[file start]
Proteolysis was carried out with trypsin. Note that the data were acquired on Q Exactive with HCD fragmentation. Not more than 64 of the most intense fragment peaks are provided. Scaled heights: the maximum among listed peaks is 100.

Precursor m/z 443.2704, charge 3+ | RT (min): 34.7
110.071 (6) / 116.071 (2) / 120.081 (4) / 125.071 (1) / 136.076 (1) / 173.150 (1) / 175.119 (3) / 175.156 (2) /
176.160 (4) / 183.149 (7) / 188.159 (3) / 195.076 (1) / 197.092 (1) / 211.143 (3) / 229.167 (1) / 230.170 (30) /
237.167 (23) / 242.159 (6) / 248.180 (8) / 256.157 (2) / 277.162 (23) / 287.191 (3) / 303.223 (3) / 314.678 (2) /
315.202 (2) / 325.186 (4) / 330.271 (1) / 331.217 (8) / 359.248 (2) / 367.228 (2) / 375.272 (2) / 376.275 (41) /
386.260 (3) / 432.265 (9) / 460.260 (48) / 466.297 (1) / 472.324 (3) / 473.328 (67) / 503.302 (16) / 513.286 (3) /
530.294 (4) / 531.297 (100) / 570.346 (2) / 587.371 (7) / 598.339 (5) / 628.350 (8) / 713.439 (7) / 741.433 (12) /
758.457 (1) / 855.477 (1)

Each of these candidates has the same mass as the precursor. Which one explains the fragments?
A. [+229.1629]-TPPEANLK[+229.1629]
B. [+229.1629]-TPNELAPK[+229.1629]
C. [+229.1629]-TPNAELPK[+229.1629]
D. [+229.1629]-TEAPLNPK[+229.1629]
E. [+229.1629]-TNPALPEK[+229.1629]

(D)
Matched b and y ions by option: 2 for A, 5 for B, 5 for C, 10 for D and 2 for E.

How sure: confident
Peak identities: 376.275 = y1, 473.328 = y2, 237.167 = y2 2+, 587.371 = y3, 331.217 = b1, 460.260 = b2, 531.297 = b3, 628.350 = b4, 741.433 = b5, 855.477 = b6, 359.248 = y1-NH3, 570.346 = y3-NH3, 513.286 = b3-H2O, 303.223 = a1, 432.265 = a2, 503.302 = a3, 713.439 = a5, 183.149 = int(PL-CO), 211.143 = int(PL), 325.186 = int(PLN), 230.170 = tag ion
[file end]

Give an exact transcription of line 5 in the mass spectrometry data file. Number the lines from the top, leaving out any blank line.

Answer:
237.167 (23) / 242.159 (6) / 248.180 (8) / 256.157 (2) / 277.162 (23) / 287.191 (3) / 303.223 (3) / 314.678 (2) /